4 min

Packed town hall envisions new community centre

Participants call for a theatre, art gallery, café and more

DARING TO DREAM. Youth table spokesperson Daniel Ellis called for a theatre, gym, youth services, gallery, sex-positive spaces and much more in a new, full-service community centre. Credit: Brandon Gaukel photo

It was standing-room only at Pulse Jul 9 as members of the queer community packed the Davie St club for a town hall to envision a full-service community centre and discuss what components such a place might feature.

Hosted by Xtra West, the town hall followed several months of heated discussion sparked by news in April that the directors of Qmunity (formerly The Centre) were considering moving the community’s current facility out of the West End.

“Now is the time to start dreaming and planning for our own space,” Little Sister’s co-owner Jim Deva told the crowd in the opening panel.

“We need a home to come home to. We could be together in our own facility and learn from each generation what magic and what power that we have. I think it’s time that we started believing in that,” he said.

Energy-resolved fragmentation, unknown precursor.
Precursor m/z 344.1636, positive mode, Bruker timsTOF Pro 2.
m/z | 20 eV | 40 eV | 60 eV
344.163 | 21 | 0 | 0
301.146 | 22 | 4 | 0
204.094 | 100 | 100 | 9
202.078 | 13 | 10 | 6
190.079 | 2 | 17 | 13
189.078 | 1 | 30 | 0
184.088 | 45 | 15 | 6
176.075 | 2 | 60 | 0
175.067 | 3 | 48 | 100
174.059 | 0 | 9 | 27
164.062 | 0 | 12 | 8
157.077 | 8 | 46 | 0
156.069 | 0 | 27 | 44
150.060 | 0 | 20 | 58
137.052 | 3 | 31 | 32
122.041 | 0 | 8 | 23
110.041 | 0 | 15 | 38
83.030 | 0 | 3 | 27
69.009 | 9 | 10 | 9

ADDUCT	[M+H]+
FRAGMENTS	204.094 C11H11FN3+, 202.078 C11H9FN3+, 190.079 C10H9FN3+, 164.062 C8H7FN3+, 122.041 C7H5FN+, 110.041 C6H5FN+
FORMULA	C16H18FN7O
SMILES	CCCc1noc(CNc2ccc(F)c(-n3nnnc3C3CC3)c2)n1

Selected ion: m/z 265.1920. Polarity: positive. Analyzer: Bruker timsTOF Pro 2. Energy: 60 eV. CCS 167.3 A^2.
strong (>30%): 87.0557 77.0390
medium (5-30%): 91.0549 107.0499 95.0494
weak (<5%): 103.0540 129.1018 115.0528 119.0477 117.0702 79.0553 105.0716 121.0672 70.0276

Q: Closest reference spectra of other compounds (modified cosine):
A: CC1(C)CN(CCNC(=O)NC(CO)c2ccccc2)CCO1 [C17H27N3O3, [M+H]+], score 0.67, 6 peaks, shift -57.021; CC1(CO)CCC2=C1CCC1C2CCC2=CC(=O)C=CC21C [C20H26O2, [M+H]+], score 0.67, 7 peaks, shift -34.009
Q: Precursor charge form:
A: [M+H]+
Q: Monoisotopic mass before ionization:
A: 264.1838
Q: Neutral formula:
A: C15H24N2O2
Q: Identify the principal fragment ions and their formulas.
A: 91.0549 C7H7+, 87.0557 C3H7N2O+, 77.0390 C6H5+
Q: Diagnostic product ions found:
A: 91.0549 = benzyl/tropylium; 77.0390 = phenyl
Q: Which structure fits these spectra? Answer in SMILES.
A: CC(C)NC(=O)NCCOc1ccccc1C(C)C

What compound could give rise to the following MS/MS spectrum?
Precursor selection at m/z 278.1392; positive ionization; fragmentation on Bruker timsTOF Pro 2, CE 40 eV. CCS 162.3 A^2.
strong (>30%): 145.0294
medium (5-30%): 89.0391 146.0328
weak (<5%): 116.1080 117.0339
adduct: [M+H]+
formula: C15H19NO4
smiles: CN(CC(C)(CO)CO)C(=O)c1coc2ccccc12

“We’re sort of foreigners in our own country,” he continued. “We have our own community and our own community consists of a diverse group of people, all coming together.”

Other panelists presented successful community centre models, as well as concrete ways to raise the substantial funds required to launch a new gay space.

“All it takes is a big vision, strong leadership and a will to collaborate,” said panelist Steven RodRozen.

“Don’t ask for too little and make sure you ask for absolutely everything that you want,” advised panelist Michael Harding. “Because folks, you only get one kick at the can. All the money you need is available to do what you want to do.

“There is a kind of political window going on right now in British Columbia and with the city which you can walk through and get money but you have to look like a united community,” he said. “You have to make that political will happen.”

Participants were then asked to break into six groups to brainstorm what they would like to see in a new community centre, who the stakeholders might be and what each person would be willing to contribute to the process to make it happen.